The Singapore Family Physician

Back to issue Vol 40 No. 3 - Wound Care

Wound Healing

Low Lian Leng
Ng Joo Ming Matthew
The Singapore Family Physician Vol 40 No 3 - Wound Care
6 - 16
1 September 2014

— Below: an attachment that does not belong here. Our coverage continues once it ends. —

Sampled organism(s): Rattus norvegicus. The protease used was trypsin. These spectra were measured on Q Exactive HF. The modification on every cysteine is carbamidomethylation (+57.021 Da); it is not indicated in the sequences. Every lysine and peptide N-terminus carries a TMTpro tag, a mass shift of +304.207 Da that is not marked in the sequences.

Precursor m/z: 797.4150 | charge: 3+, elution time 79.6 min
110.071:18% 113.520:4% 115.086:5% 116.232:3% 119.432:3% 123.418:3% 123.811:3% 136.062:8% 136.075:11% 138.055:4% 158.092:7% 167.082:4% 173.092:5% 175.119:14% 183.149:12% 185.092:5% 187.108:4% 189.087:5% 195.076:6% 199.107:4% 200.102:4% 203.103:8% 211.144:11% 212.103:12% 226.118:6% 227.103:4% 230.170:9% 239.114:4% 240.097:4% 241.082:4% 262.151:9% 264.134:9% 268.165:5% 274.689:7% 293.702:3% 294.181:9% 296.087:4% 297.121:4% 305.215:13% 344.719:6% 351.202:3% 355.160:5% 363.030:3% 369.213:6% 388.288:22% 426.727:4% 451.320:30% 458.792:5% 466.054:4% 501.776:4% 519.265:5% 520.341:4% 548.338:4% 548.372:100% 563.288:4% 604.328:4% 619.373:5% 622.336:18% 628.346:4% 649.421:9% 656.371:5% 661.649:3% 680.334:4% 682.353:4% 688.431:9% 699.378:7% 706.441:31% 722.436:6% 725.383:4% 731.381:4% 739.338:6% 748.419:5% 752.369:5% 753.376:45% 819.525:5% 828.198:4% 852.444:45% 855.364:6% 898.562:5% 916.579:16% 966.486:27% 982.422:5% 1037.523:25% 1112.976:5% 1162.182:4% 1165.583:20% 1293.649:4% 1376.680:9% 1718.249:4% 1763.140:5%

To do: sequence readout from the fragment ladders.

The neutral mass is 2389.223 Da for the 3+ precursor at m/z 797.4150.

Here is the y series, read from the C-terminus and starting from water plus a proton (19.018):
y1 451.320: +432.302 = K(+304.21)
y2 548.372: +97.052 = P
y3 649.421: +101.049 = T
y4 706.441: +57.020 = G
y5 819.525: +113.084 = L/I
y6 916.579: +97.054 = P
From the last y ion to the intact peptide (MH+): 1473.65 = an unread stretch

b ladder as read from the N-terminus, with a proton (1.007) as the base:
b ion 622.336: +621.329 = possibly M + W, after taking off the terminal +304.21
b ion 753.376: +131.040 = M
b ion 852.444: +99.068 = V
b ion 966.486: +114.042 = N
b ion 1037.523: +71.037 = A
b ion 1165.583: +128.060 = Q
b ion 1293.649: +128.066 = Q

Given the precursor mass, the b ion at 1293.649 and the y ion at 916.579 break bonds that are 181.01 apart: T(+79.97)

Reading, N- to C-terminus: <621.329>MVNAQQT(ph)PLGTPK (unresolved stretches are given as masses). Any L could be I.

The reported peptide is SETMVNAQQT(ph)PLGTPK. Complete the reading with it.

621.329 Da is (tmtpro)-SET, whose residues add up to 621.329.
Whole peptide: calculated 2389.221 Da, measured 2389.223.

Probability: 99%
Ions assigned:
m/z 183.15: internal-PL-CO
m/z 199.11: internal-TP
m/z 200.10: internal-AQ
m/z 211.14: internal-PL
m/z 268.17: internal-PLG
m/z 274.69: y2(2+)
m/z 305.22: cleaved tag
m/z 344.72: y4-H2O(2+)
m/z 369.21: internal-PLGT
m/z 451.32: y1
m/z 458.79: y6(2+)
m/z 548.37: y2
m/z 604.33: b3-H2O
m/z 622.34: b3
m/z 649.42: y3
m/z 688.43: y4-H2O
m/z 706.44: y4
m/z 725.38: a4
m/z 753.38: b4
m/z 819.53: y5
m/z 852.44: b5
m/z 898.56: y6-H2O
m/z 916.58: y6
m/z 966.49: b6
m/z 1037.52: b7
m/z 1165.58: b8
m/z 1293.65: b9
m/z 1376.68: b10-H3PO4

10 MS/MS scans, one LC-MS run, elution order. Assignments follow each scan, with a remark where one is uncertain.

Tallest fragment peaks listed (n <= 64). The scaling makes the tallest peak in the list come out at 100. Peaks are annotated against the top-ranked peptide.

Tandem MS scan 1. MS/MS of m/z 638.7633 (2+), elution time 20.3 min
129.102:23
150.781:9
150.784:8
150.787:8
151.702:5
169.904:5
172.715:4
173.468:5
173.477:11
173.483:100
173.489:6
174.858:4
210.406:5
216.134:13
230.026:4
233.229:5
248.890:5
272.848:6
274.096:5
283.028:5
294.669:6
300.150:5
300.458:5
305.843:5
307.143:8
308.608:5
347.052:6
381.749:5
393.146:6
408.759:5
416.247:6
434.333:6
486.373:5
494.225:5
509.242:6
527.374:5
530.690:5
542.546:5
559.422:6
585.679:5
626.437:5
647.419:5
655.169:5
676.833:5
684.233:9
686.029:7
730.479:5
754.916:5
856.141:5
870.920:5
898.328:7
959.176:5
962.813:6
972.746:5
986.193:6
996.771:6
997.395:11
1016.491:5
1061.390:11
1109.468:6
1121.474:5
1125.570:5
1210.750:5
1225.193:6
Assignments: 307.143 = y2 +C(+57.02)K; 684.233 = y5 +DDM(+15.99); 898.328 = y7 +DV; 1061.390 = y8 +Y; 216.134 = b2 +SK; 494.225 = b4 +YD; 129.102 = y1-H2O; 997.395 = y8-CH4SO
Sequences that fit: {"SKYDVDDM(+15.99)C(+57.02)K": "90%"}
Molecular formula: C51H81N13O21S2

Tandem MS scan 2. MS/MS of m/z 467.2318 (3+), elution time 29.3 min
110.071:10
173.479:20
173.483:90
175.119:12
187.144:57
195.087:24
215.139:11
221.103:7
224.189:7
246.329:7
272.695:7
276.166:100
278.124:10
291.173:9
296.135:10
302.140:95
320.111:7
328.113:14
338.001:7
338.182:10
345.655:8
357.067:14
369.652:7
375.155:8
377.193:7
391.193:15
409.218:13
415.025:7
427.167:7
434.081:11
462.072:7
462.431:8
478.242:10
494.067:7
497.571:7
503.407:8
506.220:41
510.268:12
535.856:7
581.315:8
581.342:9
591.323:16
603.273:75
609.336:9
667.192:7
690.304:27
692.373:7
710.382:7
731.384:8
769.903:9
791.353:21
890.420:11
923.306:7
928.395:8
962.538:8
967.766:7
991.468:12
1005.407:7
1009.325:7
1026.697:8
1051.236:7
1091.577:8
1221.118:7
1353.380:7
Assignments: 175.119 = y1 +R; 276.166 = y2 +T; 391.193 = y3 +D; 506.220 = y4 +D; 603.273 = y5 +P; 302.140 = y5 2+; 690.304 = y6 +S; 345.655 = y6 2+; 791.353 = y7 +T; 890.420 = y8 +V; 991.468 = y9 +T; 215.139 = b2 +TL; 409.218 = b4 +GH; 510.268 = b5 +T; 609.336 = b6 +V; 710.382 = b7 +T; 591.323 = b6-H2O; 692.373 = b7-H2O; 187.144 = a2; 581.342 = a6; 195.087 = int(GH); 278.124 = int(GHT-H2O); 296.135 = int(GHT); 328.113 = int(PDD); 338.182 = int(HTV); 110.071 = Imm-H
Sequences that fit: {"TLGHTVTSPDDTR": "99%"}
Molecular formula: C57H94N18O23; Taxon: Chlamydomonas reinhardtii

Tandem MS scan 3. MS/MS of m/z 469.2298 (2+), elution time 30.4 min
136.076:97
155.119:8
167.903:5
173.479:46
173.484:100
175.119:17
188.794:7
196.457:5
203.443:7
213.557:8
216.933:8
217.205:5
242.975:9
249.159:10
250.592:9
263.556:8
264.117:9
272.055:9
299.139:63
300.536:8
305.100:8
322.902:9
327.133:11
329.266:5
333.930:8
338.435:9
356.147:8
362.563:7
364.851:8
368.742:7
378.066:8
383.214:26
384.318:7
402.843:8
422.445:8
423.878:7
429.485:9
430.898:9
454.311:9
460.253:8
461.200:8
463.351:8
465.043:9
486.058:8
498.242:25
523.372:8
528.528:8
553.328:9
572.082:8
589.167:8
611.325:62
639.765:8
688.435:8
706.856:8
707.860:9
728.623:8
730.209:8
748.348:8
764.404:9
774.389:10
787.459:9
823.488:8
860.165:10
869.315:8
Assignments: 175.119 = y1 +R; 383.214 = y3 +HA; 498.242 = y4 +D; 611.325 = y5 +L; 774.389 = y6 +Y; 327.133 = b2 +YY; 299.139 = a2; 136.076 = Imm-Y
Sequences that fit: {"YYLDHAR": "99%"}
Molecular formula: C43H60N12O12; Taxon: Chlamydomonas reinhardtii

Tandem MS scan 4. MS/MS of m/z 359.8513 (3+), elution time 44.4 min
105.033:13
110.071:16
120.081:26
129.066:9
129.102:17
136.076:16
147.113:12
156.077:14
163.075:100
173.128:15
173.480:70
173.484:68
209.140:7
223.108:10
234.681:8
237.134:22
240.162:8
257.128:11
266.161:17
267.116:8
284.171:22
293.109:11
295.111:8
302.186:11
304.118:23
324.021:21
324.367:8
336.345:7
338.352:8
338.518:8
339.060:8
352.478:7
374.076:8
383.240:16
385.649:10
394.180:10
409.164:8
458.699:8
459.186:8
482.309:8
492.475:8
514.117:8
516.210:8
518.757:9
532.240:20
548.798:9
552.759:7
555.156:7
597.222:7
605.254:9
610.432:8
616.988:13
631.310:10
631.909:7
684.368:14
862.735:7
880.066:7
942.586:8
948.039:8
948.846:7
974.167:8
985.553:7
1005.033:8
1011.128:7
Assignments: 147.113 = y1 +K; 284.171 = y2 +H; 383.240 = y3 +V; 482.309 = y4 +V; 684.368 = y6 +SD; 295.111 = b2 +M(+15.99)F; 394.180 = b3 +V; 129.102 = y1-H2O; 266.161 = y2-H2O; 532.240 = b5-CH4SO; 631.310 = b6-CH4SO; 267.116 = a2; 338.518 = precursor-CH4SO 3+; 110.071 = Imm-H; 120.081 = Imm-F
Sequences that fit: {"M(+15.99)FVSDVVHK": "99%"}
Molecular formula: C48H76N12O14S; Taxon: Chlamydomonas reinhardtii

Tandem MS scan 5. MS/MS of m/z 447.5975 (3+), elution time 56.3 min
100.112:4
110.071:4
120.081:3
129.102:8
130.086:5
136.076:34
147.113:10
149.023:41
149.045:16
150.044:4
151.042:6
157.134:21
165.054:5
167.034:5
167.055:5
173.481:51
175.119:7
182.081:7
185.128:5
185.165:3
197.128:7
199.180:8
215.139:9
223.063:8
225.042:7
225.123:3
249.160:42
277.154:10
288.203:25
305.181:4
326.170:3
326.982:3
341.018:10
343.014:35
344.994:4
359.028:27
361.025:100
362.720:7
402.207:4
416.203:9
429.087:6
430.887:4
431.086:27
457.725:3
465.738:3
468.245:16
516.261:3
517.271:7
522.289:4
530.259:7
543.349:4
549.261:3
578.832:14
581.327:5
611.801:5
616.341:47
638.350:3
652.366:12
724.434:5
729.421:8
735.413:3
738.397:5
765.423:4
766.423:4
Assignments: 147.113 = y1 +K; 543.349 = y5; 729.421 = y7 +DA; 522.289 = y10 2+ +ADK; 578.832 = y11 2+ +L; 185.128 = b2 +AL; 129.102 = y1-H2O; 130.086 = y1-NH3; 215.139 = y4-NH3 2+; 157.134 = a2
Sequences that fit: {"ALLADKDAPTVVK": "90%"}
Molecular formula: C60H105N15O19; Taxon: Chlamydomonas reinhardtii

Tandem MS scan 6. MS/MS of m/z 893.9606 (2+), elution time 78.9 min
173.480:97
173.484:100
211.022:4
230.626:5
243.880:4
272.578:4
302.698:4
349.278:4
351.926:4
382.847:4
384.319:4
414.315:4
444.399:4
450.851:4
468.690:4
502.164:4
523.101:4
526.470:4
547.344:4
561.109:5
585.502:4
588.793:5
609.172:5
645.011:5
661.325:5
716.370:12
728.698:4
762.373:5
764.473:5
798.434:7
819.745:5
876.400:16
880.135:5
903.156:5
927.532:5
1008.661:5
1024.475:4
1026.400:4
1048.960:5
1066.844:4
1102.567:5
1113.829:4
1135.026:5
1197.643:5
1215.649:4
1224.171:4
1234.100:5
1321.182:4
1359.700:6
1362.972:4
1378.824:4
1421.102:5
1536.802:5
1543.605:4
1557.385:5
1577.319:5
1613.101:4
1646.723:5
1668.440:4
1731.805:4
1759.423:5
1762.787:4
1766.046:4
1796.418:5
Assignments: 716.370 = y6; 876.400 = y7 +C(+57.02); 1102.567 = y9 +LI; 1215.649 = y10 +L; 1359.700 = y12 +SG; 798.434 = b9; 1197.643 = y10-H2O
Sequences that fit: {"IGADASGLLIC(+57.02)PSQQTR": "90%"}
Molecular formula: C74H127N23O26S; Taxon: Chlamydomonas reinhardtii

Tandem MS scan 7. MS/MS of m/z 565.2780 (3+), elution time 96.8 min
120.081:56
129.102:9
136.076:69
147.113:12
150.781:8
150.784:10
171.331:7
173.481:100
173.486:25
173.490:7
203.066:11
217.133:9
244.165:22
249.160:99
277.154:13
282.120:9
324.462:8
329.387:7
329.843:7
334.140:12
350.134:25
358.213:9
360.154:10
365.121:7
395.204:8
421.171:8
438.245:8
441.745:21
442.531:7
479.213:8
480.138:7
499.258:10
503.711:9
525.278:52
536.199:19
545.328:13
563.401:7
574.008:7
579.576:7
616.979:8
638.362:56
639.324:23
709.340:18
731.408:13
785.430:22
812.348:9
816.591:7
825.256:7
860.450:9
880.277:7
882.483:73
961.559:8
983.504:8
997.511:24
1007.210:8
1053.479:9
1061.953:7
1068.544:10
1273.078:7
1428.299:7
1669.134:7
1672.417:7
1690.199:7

Wound healing is achieved through four coordinated and overlapping phases, 1) haemostasis, 2) inflammatory, 3) proliferative and 4) remodelling. This complex process can be disrupted by local or systemic risk factors, resulting in delayed healing and progression to a chronic wound. Chronic wounds interact closely with a patient’s comorbid illnesses, social circumstances and functional status. The Family Physician plays an important role to optimise patient and wound risk factors that impair wound healing. Strategies to enhance wound healing include optimising local wound care based on TIME principles, identification and optimising the underlying causes for poor wound healing and education to the patients and their caregivers in wound care, dressing changes and avoidance of risk factors to prevent recurrence. Complex chronic wound care may need a multi-disciplinary approach involving allied health members to provide additional nutritional, nursing and psychosocial support. There is a role for adjuvants such as hyperbaric oxygen therapy and platelet derived growth factor gels to enhance healing in certain wounds but stronger evidence is required to support its routine use.